Page 1 of 3
Fox / 112 Minutes / 2010 / Rated R / Street Date: March 1, 2011
It becomes apparent early on in Love and Other Drugs that director Edward Zwick and actors Jake Gyllenhaal and Anne Hathaway are trying to do something 'different' with their film. From trailers and posters of the picture, it looks like a pleasantly standard-grade rom-com, with an oft-naked Jakey frolicking around with the gorgeous Hathaway through slippery (but not insurmountable) situations as they ping-pong insults toward each other on the road to true love (aww....).
But Love and Other Drugs kicks into some serious territory early on, and while this lends the film a certain gravity that separates it from lighter rom-com fare (even the relatively dour Life As We Know It never gets as bleak as Other Drugs), it does a pretty good job of killing the party. I don't mean to make light of the fact that we learn early on in the film that Anne Hathaway's character deals with early-onset Parkinson's disease, but the way the film progresses from that development just doesn't really gel on either a tragic-romance level or as a youthful love-romp.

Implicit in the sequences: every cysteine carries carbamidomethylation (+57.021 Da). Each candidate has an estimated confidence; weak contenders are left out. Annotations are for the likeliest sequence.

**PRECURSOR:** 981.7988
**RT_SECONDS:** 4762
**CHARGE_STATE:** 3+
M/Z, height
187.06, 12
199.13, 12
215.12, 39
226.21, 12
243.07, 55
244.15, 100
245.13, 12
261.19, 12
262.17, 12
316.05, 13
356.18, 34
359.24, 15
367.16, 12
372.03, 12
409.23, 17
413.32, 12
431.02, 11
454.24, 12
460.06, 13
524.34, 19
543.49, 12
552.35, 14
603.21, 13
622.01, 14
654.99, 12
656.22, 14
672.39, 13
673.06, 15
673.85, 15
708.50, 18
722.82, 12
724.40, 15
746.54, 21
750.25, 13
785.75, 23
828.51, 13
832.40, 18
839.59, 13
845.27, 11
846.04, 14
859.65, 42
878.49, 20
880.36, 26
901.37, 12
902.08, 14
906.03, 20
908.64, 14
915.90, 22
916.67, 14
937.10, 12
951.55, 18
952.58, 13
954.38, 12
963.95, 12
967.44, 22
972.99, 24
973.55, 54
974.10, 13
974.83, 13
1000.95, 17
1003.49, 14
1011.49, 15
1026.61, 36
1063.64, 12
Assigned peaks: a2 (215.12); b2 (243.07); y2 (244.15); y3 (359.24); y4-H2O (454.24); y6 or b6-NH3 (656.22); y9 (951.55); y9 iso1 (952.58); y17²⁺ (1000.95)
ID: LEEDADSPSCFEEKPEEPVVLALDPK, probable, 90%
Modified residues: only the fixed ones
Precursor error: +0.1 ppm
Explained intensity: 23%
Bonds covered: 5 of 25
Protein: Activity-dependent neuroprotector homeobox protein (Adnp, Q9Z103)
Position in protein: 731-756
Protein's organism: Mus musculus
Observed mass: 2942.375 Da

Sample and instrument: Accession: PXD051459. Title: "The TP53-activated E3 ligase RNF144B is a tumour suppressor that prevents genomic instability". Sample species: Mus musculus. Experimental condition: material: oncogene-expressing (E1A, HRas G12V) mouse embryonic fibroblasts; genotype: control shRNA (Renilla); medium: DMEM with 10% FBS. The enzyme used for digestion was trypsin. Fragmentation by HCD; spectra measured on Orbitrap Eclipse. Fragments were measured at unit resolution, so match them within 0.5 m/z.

In the film, Jake plays Jamie, a med school dropout who has a knack for selling prescription drugs. After he meets Maggie (Hathaway), though, this kicks into high gear: She tells him about a little drug called Viagra that just might be a big seller (the film takes place in the 1990s). And if Jake could sell ketchup popsicles to women wearing white gloves before, his savvy as a boner-pill salesman is major-league-quality. Then on the other side of this is Jamie's fledgling love affair with Maggie, one that is great in terms of the sex part, but with Maggie's condition and the complications that come with it, neither of them are quite sure how to go about things.
It's intriguing to see Ed Zwick behind a romantic drama - he really hasn't attempted one since About Last Night... - but Love and Other Drugs ends up being a movie with some serious identity issues. The fact that it addresses early onset Parkinson's the way it does is laudable, but the film doesn't follow this thread successfully. The movie plays like a studio-recut version of itself, a rom-com that goes out of its way to fit into a big-studio cookie-cutter genre paradigm rather than trying something new. Zwick and company seem interested - and capable - of delivering that, but you gotta be willing to go all the way with that intent: If your end result simply ends up looking and sounding like a shell of just another romance, it sure seems like a missed opportunity.